Alibaba to transform China’s economy by $500 billion market
HANGZHOU - Reuters
An employee walks past a logo of Alibaba Group at its headquarters on the outskirts of Hangzhou, Zhejiang province. REUTERS photoAlibaba Group’s plans to revolutionize China’s retail industry, investing $16 billion in logistics and support by 2020, will open up China’s vast interior and bring access to hundreds of millions of potential new customers.
With an extra $15 billion or so in its pocket from a likely IPO, Alibaba and partners such as delivery service firms and life insurers will pump cash into revamping China’s fragile supply chains and big new data centers to process reams of consumer information.
While Alibaba sees itself as a catalyst for change, its plans also lay the groundwork for retail rivals to chip away at its business further down the line. By encouraging retailers to be more Internet-savvy, and by building the networks to distribute goods nationwide, Alibaba is showing bricks and mortar rivals how to grow online without depending on its sites.
Companies such as GOME Electrical Appliances, Haier Electronics Group Co and Chow Tai Fook Jewellery Group have branched into e-commerce, riding Alibaba’s coattails and reaping the rewards with their own online stalls on Alibaba’s websites.
CEO Jonathan Lu says Alibaba expects to nearly triple the volume of transactions on its marketplaces to about 3 trillion yuan ($490 billion) by 2016, overtaking Wal-Mart Stores Inc as the world’s biggest retail network.
And the message to retailers from the group’s sprawling campus headquarters in Hangzhou, less than an hour’s train ride southwest of Shanghai, is simple: adapt or die.
“The old companies that aren’t willing to transform will be wiped out by competition,” said Zeng Ming, Alibaba’s chief strategy officer. “Most traditional retailers now understand if they don’t move online, their time is limited.”
E-commerce share in retailing to rise
Analysts predict e-commerce will account for a fifth of total retail sales in China within 5 years, up from just 6 percent last year.
As China’s economy slows from years of double-digit growth, and where government policies have failed, Alibaba aims to level out an uneven distribution of wealth, where rural villagers have few opportunities and small businesses struggle to get loans.
Using data to gauge supply and demand, Alibaba plans to pinpoint where to invest resources, such as new warehouses, and how best to shift the goods traded on its online marketplaces Taobao and Tmall - think e-Bay and Amazon.com - which accounted for 3 billion of the 5.69 billion parcels moved around China last year.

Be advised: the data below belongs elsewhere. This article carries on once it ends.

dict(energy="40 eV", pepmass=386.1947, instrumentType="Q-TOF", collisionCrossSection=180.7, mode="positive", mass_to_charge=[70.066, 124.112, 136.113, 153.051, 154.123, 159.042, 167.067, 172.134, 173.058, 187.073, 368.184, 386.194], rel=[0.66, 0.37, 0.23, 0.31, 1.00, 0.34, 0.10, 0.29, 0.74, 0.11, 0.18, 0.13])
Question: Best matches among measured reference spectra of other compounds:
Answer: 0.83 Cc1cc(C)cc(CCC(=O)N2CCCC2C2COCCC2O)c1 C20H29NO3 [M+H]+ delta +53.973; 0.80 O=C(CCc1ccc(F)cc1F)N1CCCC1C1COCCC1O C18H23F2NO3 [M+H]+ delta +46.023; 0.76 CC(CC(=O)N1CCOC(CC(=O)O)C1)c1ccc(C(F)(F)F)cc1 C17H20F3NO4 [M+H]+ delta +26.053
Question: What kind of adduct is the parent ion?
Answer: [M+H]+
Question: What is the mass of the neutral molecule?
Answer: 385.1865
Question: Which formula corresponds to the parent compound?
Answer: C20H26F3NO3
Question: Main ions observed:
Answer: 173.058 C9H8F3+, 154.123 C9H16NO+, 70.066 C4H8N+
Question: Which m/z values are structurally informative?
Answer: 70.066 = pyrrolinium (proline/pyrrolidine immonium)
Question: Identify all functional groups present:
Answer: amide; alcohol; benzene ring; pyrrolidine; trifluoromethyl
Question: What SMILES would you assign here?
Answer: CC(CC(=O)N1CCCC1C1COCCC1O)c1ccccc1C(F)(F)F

With its logistics and data firepower, Alibaba aims to deliver products faster and to more people than anyone else. It is also creating a network of fina ncial services to facilitate online commerce, through which buyers can pay for their purchases, and companies and individuals can take out loans.
“Alibaba is responsible for making the e-commerce market as big as it is. By building logistics and support systems around it, it’s a way of transforming the entire retail industry and taking it to the next level,” said Gartner analyst Praveen Sengar.
Alibaba, which was founded in 1999 and has grown from a small business-to-business site, is uniquely positioned to do this. Jack Ma, the group’s billionaire founder and former CEO, has the ear of China’s ruling Communist Party, and met Premier Li Keqiang over two days last year to discuss the future of Chinese private enterprise.
Ma’s group has fought off foreign rivals to dominate China’s e-commerce sector, and now controls over three-quarters of a market that is forecast to grow at 32 percent a year up to 2015, according to Bain & Co. With less than half the population online, there is huge growth potential. Traditional and Internet retailers have struggled to reach China’s vast hinterlands where infrastructure is poor and Internet penetration is just 28 percent.
Haier’s e-commerce revenue jumped almost six-fold to 633 million yuan ($103.4 million), or 2 percent of total revenue, in the first half of this year, while Suning Commerce Group’s e-commerce business doubled to 10.6 billion yuan over the same period. GOME’s online revenue now accounts for 5-6 percent of its total first half revenue of 27 billion yuan.
Supply chain is key
“Consumers will start to demand better customer experience, and both market places and branded websites will have to respond to differentiate from the competition,” said Andrew Stockwell, vice president of Asia Pacific at Forrester. “Brands, especially for luxury and high-profit margin products, would prefer to have customers transact with them on their own websites.”
Businesses bypassing Alibaba’s services would take more of the profits on transactions, own customer data and control the overall customer experience.
GOME sees Alibaba’s plans improving logistics for both traditional retailers and e-commerce firms. “The essential thing about retail is the supply chain. That and logistics networks take years to build, and we have built them for 20 years,” said Helen Song, a spokesperson. “The pressure on GOME is not from e-commerce, it’s from the fact that we didn’t do our own thing well enough.”
And Alibaba isn’t the only e-commerce company investing in logistics and data.